To this end, the right believes it is justified in trying to adjust the balance between right-wing ideas and left-wing ideas in the academy, even if this means using outside money or legislation to do it. Conservative groups have, according to the New York Times, “funded new professorships in topics like ‘the history of capitalism’ and poured money into speaker series and academic programs that propagate libertarian policy ideas.” (I am all for teaching the history of capitalism but I suspect there is a bit more Rand than Marx on the syllabus.) In Dark Money: The Hidden History of the Billionaires Behind the Rise of the Radical Right, investigative journalist Jane Mayer documents the alarmingly widespread effort by right-wing groups to establish professorships that push free-market ideology, including at public universities. But they insist that this is just an effort to ensure that Diverse Perspectives are represented, and that “propaganda” of left-wing college professors is countered.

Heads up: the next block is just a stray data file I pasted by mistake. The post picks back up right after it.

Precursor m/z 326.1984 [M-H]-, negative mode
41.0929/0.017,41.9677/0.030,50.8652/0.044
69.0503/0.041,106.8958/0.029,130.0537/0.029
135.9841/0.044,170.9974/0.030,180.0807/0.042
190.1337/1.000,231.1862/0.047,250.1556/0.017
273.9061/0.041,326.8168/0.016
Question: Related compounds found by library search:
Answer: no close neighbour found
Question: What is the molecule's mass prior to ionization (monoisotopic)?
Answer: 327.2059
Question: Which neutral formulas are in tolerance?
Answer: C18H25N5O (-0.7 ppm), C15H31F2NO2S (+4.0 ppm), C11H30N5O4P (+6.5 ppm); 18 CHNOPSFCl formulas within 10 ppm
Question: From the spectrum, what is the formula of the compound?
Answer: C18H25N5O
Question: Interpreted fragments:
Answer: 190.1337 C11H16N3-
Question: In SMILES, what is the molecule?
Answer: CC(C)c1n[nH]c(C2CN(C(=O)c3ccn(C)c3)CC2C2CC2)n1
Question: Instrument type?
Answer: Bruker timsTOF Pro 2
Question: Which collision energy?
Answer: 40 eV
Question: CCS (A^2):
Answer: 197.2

Rejecting the “intellectual diversity” concept can sound elitist or exclusionary. But many conservative ideas have struggled in the academy in part because they do not always pass important tests of intellectual rigor. For example, when the Third World Quarterly pulled a paper defending colonialism, it was portrayed by the right as a politically correct refusal to hear alternative points of view. In fact, the paper was as shoddy as something written by a Holocaust denier. It was poor scholarship. The stuff that gets churned out of right-wing think tanks is often pseudoscientific rubbish. Conservatives often seek to portray this as censorship or a failure to hear them out, because they do not see themselves as pseudointellectuals, but if an argument in favor of colonialism is as factually shoddy as a Holocaust denier’s pamphlet, then it is justified on the grounds of scholarly rigor to retract it from a journal. The call for academia to be more open to “diverse political perspectives” sounds compelling, but we should understand that it may involve treating “things that are false” as a “perspective.” This is the very kind of radical epistemological relativism that conservatives so frequently decry, the belief that because there are multiple views on a topic, all views should be treated as equally legitimate for the sake of diversity. All of a sudden, conservatives have gone postmodern. Their beliefs should be taken seriously because they are beliefs, without having to be subjected to any objective test of accuracy.